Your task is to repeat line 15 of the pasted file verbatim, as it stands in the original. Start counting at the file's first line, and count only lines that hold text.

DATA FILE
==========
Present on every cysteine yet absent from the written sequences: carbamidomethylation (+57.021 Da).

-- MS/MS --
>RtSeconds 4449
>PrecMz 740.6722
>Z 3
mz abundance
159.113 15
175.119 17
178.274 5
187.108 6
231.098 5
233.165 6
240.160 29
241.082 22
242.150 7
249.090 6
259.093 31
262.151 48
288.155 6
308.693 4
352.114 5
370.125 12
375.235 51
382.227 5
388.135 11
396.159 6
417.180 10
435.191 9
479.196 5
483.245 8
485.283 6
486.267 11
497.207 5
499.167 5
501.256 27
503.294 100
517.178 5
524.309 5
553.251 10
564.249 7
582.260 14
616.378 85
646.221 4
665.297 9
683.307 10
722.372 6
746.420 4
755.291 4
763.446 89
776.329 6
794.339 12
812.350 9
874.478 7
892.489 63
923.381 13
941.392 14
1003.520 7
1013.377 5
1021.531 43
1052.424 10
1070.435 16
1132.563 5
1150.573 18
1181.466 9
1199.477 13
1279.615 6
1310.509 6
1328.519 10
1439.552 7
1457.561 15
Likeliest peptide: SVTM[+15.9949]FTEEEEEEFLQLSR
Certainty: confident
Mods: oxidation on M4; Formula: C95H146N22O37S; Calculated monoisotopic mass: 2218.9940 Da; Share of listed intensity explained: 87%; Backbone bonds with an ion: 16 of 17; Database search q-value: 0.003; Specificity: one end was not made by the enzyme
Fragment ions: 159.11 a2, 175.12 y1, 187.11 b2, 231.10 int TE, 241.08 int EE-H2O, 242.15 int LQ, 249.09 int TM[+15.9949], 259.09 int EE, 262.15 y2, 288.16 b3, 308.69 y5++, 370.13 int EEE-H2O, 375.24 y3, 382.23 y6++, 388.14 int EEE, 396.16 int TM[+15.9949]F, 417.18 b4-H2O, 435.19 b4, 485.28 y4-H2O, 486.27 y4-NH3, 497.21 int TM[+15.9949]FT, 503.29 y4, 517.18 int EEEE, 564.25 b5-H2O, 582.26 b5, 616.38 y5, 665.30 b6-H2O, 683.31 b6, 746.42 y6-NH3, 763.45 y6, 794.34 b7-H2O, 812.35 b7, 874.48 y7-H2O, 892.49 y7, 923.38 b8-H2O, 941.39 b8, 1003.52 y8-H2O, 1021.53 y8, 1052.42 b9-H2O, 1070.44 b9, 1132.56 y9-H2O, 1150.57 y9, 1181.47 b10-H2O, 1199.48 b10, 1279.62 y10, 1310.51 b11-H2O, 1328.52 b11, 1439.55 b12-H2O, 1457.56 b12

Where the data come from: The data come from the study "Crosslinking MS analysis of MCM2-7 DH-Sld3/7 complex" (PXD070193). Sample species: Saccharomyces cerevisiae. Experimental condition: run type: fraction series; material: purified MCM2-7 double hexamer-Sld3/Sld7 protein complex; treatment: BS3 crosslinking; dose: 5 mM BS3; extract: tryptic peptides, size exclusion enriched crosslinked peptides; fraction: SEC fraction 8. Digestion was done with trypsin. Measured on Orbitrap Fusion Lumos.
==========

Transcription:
242.150 7